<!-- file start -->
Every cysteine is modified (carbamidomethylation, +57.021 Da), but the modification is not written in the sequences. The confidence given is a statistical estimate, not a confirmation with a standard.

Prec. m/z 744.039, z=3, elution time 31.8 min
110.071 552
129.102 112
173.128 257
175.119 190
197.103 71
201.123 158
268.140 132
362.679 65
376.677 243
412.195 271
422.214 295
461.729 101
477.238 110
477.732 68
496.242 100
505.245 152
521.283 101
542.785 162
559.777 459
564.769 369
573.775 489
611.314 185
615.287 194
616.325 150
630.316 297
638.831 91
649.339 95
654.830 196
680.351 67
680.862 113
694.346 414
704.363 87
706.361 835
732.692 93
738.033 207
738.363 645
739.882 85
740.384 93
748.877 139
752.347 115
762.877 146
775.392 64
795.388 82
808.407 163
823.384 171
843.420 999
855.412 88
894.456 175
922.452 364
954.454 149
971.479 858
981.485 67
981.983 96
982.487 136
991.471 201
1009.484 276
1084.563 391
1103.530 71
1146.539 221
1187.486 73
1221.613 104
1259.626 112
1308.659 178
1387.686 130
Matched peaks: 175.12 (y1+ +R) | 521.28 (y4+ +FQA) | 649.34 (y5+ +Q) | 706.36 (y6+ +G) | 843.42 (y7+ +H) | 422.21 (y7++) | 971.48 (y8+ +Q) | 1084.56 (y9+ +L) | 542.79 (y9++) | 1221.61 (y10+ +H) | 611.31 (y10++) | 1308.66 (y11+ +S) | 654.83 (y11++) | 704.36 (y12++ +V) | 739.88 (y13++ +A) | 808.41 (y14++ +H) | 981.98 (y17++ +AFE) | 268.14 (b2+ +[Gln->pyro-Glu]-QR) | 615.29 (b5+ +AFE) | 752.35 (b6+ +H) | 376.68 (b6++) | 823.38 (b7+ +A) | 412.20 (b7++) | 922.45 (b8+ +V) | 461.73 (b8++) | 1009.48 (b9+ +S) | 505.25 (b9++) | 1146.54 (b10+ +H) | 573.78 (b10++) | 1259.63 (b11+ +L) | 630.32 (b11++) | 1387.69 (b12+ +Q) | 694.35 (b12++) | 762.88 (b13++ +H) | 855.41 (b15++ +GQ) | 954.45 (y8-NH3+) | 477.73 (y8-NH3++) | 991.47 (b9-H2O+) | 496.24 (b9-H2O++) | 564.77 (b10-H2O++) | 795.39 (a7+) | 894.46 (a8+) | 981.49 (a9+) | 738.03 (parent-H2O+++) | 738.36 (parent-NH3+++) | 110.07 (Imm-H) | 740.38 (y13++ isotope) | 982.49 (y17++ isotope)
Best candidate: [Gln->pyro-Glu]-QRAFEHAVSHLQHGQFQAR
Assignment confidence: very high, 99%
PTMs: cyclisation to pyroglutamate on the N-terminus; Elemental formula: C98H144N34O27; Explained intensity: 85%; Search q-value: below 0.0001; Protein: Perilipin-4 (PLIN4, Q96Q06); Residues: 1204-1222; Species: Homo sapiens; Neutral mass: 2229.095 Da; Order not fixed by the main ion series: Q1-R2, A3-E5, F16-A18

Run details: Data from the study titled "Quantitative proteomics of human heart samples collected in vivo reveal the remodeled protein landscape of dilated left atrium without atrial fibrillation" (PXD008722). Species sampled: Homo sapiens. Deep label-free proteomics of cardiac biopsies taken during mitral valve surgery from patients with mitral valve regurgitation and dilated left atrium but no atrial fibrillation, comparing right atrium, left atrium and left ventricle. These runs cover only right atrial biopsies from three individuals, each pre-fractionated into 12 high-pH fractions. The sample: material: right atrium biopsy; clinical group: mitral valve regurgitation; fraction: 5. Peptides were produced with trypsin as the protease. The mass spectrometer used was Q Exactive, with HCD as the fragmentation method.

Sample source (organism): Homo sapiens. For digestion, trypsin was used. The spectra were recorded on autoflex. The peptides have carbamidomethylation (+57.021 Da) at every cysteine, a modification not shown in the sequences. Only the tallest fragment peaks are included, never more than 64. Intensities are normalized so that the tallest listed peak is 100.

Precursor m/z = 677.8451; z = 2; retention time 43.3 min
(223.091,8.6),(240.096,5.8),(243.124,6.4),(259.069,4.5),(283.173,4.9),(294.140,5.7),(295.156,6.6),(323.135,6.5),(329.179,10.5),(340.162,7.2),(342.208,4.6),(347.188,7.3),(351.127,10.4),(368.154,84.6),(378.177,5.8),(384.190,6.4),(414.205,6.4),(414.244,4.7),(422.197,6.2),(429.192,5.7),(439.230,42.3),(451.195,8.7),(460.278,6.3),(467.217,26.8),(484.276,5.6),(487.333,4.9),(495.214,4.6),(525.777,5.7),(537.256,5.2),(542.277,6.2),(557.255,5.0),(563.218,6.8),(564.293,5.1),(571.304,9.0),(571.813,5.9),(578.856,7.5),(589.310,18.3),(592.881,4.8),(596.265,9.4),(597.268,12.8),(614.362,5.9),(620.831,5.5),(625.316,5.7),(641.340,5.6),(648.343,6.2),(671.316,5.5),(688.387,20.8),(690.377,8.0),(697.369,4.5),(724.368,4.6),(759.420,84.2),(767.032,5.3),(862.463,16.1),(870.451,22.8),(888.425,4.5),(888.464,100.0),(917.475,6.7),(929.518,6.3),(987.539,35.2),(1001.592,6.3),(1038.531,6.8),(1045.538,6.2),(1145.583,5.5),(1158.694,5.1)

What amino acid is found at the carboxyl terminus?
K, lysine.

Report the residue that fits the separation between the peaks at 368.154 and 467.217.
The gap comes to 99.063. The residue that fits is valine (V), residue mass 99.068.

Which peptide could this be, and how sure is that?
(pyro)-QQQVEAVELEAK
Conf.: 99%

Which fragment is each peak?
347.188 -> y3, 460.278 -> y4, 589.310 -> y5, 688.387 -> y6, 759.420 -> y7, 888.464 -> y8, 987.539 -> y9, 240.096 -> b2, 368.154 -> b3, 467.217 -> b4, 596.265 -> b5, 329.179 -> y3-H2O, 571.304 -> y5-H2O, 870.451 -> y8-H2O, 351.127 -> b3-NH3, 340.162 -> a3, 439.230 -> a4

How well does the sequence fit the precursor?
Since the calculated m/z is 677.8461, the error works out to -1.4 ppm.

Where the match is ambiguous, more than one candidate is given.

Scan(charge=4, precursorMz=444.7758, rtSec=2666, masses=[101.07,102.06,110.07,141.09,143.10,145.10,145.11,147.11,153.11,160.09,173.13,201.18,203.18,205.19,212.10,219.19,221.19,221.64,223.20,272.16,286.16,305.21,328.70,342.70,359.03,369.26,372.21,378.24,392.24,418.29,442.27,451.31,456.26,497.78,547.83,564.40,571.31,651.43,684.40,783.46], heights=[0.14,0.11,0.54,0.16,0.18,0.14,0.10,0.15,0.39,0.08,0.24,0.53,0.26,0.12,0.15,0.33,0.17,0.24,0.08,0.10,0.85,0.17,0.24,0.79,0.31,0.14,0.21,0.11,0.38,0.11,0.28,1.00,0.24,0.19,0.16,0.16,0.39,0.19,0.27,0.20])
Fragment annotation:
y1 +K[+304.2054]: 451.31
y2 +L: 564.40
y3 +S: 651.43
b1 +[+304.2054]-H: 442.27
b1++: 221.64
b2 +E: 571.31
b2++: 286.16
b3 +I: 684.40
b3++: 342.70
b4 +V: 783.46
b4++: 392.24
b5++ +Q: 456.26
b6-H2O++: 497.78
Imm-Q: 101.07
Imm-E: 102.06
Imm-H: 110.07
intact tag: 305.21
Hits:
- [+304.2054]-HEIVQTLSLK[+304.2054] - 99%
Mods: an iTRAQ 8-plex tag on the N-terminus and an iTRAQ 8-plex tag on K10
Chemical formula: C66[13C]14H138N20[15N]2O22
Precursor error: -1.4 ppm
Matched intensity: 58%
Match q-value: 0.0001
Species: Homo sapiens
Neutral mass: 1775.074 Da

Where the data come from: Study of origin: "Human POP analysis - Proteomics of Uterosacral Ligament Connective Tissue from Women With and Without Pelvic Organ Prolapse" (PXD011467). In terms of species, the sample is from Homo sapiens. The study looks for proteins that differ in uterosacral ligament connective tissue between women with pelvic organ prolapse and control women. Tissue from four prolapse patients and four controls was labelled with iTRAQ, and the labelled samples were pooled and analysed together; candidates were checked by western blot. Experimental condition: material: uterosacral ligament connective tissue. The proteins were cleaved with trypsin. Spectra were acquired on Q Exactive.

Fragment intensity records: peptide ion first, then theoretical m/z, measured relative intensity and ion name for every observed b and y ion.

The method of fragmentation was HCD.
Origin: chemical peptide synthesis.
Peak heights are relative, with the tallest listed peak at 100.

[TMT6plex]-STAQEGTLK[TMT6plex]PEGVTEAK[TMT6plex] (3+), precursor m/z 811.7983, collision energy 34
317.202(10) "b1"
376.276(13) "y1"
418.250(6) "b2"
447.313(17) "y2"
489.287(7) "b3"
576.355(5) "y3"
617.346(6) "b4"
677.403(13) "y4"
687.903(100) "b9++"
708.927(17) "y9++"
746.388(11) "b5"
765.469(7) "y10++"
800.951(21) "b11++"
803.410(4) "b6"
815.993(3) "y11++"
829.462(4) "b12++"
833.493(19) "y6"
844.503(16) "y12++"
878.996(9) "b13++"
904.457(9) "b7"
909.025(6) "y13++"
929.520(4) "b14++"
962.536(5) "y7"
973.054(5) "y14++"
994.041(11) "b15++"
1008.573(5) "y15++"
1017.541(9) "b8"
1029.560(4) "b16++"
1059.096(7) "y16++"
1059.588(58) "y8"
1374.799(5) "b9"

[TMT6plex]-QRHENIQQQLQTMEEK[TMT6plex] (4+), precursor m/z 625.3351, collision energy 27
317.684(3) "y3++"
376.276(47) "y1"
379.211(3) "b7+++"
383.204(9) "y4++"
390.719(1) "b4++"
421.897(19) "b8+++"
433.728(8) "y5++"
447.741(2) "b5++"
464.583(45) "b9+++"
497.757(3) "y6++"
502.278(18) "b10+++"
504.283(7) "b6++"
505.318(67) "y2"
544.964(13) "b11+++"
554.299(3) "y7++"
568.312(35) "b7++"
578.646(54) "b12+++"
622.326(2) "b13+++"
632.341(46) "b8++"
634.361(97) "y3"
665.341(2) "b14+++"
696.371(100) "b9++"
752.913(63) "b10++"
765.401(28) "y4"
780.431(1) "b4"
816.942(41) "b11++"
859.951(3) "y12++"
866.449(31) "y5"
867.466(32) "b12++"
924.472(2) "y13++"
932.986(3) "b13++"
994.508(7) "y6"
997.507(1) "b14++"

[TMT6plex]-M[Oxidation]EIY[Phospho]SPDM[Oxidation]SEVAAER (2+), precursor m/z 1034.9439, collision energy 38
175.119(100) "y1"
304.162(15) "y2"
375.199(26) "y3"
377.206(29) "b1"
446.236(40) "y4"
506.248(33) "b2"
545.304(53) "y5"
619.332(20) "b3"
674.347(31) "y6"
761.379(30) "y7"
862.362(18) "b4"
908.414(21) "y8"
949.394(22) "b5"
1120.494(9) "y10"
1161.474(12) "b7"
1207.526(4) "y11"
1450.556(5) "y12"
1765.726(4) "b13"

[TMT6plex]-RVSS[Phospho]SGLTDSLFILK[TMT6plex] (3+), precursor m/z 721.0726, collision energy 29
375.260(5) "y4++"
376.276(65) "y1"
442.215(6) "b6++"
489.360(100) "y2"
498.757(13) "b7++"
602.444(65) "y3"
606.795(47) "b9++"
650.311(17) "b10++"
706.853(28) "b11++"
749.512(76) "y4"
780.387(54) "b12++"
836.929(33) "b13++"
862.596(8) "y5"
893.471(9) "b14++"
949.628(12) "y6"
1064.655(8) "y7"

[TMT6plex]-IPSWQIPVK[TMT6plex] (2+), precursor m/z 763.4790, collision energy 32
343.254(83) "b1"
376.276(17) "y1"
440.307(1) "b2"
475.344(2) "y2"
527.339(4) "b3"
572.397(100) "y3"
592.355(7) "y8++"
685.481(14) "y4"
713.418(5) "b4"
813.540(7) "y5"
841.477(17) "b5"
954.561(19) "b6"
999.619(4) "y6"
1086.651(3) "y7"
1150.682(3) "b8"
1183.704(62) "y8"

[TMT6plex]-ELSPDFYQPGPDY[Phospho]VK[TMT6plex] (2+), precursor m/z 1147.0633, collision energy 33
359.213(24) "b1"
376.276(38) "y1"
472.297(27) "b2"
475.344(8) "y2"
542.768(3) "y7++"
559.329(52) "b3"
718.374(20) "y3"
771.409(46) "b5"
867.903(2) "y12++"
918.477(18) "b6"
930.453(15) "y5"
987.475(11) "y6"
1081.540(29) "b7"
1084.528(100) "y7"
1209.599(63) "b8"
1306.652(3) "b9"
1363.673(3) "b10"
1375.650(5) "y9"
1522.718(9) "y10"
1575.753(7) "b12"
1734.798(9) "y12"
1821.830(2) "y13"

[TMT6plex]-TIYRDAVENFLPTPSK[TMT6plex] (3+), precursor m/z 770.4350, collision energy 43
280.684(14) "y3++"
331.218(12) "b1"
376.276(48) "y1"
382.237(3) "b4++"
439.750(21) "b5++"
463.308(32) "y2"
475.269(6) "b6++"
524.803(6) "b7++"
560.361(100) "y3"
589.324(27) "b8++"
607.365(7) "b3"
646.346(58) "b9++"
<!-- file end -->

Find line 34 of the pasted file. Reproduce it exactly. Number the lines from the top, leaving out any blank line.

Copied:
704.363 87